Transforming Communities Makes Learning about Racial Justice Accessible to All
Taller Bombalele at the November 2021 Transforming Communities event. Photo by Robert C. Bain.
How do we make learning about racial equity and racial justice accessible to everybody?
Back in 2020, this was a question Jahmal Williams was intent on answering.
He had just come into his new position as SJSU’s director of advocacy for racial justice, and one of his priorities was to create a signature program — something that would be long-lasting and allow the community access to spaces where they could share and learn from one another.
That was when the idea for Transforming Communities was born.
“Think of it like a conference. But instead of it being a few days, it’s two weeks. And instead of one space, it’s happening all throughout the community, with locations on and off campus,” said Williams.
Each year, Transforming Communities is held in November, the same month as Native American Heritage Month. “By having it during Native American Heritage Month, we are intentionally highlighting that month and that community to show that we’re invested in racial justice for all,” said Williams.
This year’s Transforming Communities event, with the theme “Reclaiming Narratives, Building Community, and Achieving Justice,” is happening from November 1–15.
Building Energy and Community
In 2021, the first Transforming Communities event consisted of 26 different programs spread across two weeks. Since it was still early in the pandemic, the event was mostly virtual, with only two events happening in person.
In 2022, for the second Transforming Communities event, the number of programs increased to 38. This time, half were in person, and the other half were virtual.
The unique thing about Transforming Communities is that programs aren’t only hosted by people from within the San José State community. Individuals, nonprofit organizations and entities throughout the community are also invited to participate.
“With Transforming Communities, SJSU is bringing together everyone in the county to tell their stories, to highlight struggles and share successes of different communities,” shared Williams. “The programming comes from the community and campus, and we make it all open and available to everybody, so we’re creating this energy around racial equity and justice throughout the community.”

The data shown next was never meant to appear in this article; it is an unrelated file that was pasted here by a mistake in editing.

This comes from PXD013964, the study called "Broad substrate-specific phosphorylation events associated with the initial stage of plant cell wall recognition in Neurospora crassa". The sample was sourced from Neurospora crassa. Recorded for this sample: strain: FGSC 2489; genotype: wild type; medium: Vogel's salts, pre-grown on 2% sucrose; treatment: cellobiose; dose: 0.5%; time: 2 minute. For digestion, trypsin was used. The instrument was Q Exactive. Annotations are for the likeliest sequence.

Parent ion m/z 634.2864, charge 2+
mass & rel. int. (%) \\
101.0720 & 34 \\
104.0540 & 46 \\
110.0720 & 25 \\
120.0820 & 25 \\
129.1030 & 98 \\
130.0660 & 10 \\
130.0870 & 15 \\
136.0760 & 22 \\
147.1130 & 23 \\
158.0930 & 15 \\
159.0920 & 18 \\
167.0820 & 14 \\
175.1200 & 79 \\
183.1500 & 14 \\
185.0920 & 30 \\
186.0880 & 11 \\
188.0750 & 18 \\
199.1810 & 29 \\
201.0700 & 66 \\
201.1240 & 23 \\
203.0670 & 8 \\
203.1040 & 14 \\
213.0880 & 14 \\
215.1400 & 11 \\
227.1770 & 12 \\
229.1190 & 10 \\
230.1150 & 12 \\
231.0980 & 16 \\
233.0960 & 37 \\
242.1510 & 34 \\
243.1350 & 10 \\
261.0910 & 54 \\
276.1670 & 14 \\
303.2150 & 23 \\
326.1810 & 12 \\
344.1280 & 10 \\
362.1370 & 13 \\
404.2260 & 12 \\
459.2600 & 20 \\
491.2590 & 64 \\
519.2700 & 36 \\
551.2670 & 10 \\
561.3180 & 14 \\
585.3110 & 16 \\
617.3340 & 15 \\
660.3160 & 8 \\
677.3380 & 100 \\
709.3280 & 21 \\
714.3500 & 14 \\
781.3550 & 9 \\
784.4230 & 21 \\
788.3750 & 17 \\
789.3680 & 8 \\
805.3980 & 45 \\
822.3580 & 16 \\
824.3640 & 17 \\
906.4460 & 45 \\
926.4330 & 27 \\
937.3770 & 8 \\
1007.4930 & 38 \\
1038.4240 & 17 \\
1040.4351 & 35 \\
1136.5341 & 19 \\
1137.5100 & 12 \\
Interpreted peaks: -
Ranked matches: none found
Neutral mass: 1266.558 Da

One of this year’s signature programs will be happening this year is a three-hour workshop entitled Disability, Race and Equity: Exploring Intersectionality. This workshop is being led by the organization Parents Helping Parents, which was founded by SJSU alum Florene Poyadue, ’75 Education.
A committee of 14 people help to plan and organize the event each year. The committee is made up of San José State staff, students, faculty and three individuals from the community.
For the first two years, Transforming Communities was funded by the university, but this year, they received a $10,000 grant from Adobe as part of the company’s continued investment in SJSU as a Hispanic-Serving and Minority-Serving institution. The funding goes specifically toward programming, like paying a keynote speaker, purchasing materials or renting a space.
SJSU’s Pivotal Role
Michael Dao, assistant professor and associate chair of the department of kinesiology at SJSU, has been a part of the Transforming Communities planning committee since year one. As the College of Health and Human Sciences is committed to engaging in DEI work, Dao’s focus is on bringing the college in to participate around the topic of equitable healthcare.
“Seeing the growth and development of an SJSU initiative that purposefully engages communities and organizations in San José has been great,” said Dao. “Transforming Communities has really allowed us and the whole university to create stronger relationships with community members and community-based organizations in San José.”
SJSU has evolved in the DEI space over the years. Nearly a decade ago, when Williams first started working at SJSU as an early alert coordinator with Peer Connections, there were no ethnicity-specific student centers; and the Office of Diversity, Equity and Inclusion didn’t exist. So although the university still has additional strides to make, WIlliams feels that San José State is moving in the right direction.
“I feel strongly that SJSU can and should play a pivotal role in addressing issues of inequity and racial justice throughout the city and county. We can’t solve these problems individually. We have to work together,” said Williams. “And I think it’s important to be reminded of that every year.”
Go here to access the Transforming Communities schedule.